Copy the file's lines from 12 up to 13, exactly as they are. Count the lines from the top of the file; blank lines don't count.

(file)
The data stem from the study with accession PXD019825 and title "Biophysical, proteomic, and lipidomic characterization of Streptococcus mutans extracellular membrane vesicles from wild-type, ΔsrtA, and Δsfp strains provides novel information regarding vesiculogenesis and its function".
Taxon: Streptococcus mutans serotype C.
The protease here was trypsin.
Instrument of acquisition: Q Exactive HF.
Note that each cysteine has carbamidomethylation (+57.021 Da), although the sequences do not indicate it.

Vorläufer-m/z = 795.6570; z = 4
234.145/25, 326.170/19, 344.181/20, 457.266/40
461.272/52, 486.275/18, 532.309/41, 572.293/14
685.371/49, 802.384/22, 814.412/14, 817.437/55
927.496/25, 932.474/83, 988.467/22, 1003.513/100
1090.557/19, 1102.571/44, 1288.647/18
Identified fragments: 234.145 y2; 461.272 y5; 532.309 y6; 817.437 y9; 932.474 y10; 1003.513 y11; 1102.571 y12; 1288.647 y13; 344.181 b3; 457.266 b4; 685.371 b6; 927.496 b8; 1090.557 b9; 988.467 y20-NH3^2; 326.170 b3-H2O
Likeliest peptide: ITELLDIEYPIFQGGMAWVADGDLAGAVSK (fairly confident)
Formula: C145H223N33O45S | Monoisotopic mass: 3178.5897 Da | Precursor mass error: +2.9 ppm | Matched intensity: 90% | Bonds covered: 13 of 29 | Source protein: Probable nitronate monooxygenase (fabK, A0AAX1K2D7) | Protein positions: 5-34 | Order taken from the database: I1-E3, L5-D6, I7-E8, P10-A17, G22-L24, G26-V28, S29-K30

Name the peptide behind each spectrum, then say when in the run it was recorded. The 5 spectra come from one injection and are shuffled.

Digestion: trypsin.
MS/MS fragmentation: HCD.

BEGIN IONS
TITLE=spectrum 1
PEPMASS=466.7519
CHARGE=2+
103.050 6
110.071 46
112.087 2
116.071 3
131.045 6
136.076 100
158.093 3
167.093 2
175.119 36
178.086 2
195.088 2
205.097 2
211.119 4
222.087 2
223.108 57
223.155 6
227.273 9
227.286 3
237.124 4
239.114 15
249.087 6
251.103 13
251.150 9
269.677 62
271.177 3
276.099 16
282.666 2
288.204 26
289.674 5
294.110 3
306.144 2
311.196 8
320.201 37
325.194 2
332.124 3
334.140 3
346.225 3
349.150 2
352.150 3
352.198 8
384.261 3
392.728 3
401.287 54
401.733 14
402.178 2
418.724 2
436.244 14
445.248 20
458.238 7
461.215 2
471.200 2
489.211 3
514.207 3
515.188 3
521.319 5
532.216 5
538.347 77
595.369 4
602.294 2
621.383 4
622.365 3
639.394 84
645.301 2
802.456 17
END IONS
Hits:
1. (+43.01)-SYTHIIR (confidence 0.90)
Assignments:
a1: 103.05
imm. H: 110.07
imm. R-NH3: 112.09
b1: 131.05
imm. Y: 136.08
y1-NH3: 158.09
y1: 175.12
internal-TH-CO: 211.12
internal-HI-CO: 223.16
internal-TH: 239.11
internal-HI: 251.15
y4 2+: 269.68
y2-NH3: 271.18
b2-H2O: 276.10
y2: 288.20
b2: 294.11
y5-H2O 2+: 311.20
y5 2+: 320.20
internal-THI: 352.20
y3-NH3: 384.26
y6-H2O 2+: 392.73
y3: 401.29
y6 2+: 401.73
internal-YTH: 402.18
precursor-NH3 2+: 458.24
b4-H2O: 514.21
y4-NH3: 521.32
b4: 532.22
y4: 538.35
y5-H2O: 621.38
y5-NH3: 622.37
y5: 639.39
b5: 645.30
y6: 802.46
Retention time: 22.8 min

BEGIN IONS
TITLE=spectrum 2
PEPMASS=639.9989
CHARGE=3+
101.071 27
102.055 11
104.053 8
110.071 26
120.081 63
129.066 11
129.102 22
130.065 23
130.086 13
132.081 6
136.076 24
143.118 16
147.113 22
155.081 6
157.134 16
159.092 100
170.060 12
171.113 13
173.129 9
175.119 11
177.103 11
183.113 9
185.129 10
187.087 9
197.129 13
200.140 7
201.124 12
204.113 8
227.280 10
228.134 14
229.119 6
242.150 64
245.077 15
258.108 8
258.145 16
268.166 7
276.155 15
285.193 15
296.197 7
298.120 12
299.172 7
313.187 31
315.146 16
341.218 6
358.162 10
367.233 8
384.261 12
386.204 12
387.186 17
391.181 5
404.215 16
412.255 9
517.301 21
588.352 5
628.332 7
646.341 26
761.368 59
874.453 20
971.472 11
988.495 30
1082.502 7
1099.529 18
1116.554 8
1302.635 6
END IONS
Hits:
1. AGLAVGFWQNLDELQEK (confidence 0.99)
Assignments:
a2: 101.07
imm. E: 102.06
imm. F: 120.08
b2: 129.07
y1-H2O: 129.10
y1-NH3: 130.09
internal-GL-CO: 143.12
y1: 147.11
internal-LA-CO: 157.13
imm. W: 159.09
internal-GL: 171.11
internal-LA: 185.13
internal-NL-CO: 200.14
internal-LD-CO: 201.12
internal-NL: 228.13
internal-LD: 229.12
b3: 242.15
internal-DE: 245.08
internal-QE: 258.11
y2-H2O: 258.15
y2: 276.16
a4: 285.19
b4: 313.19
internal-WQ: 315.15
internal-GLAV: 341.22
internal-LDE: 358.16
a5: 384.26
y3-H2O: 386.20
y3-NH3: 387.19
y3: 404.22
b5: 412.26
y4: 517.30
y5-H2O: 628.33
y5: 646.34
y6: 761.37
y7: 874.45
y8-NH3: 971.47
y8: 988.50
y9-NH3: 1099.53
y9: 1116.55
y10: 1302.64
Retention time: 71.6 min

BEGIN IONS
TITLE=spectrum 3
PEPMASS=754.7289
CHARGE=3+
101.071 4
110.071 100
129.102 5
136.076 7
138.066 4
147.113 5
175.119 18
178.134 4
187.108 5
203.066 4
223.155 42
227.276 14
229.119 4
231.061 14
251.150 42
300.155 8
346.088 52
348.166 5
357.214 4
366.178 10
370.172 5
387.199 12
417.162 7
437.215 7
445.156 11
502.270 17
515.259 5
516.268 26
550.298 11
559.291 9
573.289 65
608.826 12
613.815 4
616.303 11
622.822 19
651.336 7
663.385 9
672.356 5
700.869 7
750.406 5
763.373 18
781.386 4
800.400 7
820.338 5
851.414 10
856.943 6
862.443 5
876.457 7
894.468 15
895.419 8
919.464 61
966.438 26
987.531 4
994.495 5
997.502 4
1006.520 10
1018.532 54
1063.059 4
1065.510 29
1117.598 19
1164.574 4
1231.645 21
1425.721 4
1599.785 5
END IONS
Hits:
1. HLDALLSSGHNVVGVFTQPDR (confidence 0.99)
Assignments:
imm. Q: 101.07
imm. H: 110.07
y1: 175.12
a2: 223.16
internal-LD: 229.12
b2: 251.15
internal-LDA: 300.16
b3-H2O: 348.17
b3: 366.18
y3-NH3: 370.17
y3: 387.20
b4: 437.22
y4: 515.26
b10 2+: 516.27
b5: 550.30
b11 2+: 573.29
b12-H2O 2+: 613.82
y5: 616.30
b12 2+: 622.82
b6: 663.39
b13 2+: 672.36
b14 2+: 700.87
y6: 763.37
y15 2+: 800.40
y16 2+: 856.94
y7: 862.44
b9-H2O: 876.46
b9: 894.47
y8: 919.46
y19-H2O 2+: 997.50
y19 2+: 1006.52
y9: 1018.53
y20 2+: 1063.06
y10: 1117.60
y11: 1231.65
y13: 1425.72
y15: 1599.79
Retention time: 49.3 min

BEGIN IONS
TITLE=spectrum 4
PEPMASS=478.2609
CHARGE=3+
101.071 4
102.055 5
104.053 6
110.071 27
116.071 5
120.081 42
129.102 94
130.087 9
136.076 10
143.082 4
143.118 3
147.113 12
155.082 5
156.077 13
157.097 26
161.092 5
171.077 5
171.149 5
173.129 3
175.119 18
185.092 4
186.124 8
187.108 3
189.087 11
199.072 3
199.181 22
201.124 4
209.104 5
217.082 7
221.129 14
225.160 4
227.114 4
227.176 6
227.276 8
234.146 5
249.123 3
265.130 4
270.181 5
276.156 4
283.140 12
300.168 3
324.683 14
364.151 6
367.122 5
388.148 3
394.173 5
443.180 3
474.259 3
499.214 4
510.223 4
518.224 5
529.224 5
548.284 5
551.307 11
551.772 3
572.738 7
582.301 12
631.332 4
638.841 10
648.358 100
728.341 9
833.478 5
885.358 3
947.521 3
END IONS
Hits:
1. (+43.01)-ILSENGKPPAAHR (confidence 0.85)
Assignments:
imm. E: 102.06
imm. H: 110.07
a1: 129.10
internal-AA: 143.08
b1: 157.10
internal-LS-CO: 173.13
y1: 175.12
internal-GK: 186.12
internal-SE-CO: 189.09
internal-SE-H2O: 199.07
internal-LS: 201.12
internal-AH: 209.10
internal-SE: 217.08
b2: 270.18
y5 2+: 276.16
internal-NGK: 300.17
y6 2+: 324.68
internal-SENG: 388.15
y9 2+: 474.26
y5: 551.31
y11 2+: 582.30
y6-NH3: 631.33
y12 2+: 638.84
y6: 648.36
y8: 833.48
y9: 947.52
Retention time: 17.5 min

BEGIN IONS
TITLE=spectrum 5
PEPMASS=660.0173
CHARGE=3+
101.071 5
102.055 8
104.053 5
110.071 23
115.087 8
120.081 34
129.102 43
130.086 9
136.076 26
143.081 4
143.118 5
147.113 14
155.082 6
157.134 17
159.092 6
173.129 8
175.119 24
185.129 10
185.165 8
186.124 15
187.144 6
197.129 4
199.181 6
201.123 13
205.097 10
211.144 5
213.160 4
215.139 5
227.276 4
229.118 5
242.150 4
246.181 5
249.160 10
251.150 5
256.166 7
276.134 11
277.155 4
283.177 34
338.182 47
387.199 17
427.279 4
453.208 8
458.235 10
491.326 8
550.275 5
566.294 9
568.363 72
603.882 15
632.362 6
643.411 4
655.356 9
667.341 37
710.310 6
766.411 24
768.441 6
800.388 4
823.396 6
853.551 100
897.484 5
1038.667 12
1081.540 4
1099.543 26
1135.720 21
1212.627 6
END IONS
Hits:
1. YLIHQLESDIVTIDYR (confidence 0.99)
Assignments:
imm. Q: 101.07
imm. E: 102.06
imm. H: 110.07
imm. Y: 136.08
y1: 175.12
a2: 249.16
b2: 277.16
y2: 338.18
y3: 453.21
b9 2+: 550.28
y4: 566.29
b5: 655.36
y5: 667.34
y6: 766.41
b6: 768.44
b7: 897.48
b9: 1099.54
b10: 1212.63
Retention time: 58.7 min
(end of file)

Identified fragments: 234.145 y2; 461.272 y5; 532.309 y6; 817.437 y9; 932.474 y10; 1003.513 y11; 1102.571 y12; 1288.647 y13; 344.181 b3; 457.266 b4; 685.371 b6; 927.496 b8; 1090.557 b9; 988.467 y20-NH3^2; 326.170 b3-H2O
Likeliest peptide: ITELLDIEYPIFQGGMAWVADGDLAGAVSK (fairly confident)